Missouri's Troglodyte has an admittedly cool, campy gimmick going for it that should open a few doors to exposure, but unfortunately that is where their distinction begins and ends. Adorned in rubbery masks that give off the impression of a band of murderous neolithic brutes, a prehistoric alternative to Slipknot or Gwar, they have decided to fixate their lyrical concepts upon the cryptozoological myths and legends of primitive manlike primates: yeti, sasquatch, abominable snowmen, Bigfoot, whatever the fuck you want to call them. The vehicle of choice? Why, brutal death metal of course, with equal parts slam and competent acceleration that never quite stand to memory quite as much as they stand to leave knuckle imprints upon your face.
The old horror paperback (or film poster) cover art is quite cool, as well as the potential here for a focused concept album, but Welcome to Boggy Creek squanders much of its advantage by not playing it seriously enough. The debut is just too tongue in cheek, with songs like "Skunk Ape Rape: The Rapture" and "The Only Good Hippie...is a Dead Hippie", or "Hit By the Hendersons". A Harry and the Hendersons tribute! Less direct silliness would have actually worked in its favor and made the album that much more humorous and compelling. I mean, the band had me at the cover and title, but the music itself all plays out like just another USDM record with aims that have been pre-defined by bands like Deicide and Suffocation. More of the former, as the layered guttural and snarl vocals are highly redolent of Glen Benton, and a lot of the riffs move along the same bludgeoning axis as those composed by the Hoffman brothers in the 90s, but in their defense, Troglodyte is not necessarily a derivative of any one band.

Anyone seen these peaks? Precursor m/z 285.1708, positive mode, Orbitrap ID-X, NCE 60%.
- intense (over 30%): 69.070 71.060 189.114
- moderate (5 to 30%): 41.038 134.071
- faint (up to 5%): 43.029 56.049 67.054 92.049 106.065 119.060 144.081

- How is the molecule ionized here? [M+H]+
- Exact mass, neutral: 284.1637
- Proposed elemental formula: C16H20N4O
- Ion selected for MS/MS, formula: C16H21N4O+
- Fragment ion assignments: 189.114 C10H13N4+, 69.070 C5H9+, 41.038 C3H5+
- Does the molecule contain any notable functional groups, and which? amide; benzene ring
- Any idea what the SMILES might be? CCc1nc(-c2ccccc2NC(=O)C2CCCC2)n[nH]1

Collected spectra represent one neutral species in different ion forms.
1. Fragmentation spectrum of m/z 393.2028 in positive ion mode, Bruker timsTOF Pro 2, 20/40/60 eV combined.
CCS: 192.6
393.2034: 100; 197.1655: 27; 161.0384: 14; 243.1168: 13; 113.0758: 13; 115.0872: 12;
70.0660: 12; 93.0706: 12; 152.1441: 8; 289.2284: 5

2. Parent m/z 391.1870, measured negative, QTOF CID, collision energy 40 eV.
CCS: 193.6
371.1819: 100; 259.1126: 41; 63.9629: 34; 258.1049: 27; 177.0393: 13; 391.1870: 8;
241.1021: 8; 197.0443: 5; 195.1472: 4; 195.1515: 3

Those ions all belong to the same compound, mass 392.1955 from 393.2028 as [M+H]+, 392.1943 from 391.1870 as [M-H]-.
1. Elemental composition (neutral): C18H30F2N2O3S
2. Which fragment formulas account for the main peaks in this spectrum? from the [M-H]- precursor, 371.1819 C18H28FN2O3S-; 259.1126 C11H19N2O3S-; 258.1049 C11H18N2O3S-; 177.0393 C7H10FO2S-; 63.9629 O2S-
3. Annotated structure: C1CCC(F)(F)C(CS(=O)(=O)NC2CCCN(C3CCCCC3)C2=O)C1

In fact, the musicianship is quite competent, with intense if predictable drumming that can accelerate to maddening speeds, and obvious skill between the guitarists, who can rifle out elegant leads ("Beaten and Eaten") and unexpected atmospheric passages (as in the bridge of "Bring Me the Head of Bigfoot") amidst the less surprising slamming grooves and blast beats. The band is versed in variation, no two tracks sound precisely the same, and the short length of the debut (under 30 minutes) ensures that its unlikely to bore anyone to tears, but with such a primitive and hilarious aesthetic I was left wanting more. Welcome to Boggy Creek isn't half bad as an establishing shot. The production is on par with much of the modern, brutal death we've been hearing the past few years. The riffs, while never memorable, are inoffensive and vaguely exciting. The visuals seem like they could be a lot of fun, and the aptitude of the individual band members is unquestionable. I'm down for some neander-core...I'd just like to hear them write more effective music that isn't so quickly lost in the super-saturated environs of this genre.
Verdict: Indifference [6.75/10]